Amerasian

EnglishEdit

EtymologyEdit

Blend of American and Asian, modelled after Eurasian[1]

NounEdit

Amerasian (plural Amerasians)

  1. a person of mixed American and Asian parentage, especially if their father was an American serviceman or temporary resident stationed in Asia during the Vietnam Era
    • 1995 Steven DeBonis, Children of the enemy: oral histories of Vietnamese Amerasians and their mothers, McFarland, p125
      I am an Amerasian, why am I not allowed to stay here legally? Why do you try to keep me out, why do you discriminate against me?
    • 2005 Trin Yarborough, Surviving twice: Amerasian children of the Vietnam War, Brassey's, px.
      By contrast, the average age of the Amerasian AHA immigrant arriving in America was seventeen – about one year younger than the average age of U.S. servicemen in Vietnam during the war.
    • 2010 Ilona Bray, Loida Nicolas Lewis & Ruby Lieberman, How to Get a Green Card, Nolo, p156
      The Amerasian's spouse and minor, unmarried children are eligible to immigrate along with him or her.

AdjectiveEdit

Amerasian (not comparable)

  1. of mixed American and Asian parentage
    • 1980 Geo, Volume 2, Issue 2, p80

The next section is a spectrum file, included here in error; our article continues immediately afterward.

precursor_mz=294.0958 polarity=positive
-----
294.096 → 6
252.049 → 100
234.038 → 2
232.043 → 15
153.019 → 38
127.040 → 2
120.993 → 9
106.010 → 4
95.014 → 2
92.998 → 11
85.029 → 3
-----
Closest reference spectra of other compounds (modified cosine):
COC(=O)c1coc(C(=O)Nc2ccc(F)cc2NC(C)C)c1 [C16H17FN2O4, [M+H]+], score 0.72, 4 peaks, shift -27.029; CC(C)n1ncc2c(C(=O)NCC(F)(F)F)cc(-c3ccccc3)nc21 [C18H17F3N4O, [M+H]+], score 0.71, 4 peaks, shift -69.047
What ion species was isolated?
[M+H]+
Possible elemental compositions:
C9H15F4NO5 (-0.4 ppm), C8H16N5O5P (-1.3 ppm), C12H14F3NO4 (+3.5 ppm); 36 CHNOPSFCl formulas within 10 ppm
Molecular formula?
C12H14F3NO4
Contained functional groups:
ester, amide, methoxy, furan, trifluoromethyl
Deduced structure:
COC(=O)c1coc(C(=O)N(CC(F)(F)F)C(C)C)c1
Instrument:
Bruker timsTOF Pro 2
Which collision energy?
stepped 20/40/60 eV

Keane's speeches have not reduced the number of Amerasian births, but a decade of sleuthing has helped nearly 600 Amerasian orphans find new homes in the United States.
    • 1998 Peter Conn, Pearl S. Buck: a cultural biography, Cambridge University Press, p365
      In the mid-1960s, a letter arrives from his Amerasian son, now twelve years old and victimized by poverty [...]
    • 2004 Anni P. Baker, American soldiers overseas: the global military presence, Greenwood Publishing Group, p119
      Interestingly, however (and fortunately for the children), Amerasian parentage held virtually no stigma in the Phillupines, in contrast to the situation in other Asian nations such as Korea, Japan, and Vietnam [...]

Usage notesEdit

Amerasian is not synonymous with Asian American (an American of Asian heritage).[2] The term is most closely associated the Korean and Vietnam Wars, during which many children were fathered in Asian countries by American servicemen.[2]. Chambers Dictionary explicitly restricts the word to "fathered by an American serviceman in Vietnam or Korea" (1998 ed. p.47).

ReferencesEdit

  1. ^ Philip Herbst (1997) The color of words: an encyclopaedic dictionary of ethnic bias in the United States, Intercultural Press, p8
  2. 2.0 2.1 (2005) The American Heritage guide to contemporary usage and style, Houghton Mifflin Harcourt, p25
Last modified on 21 October 2011, at 00:47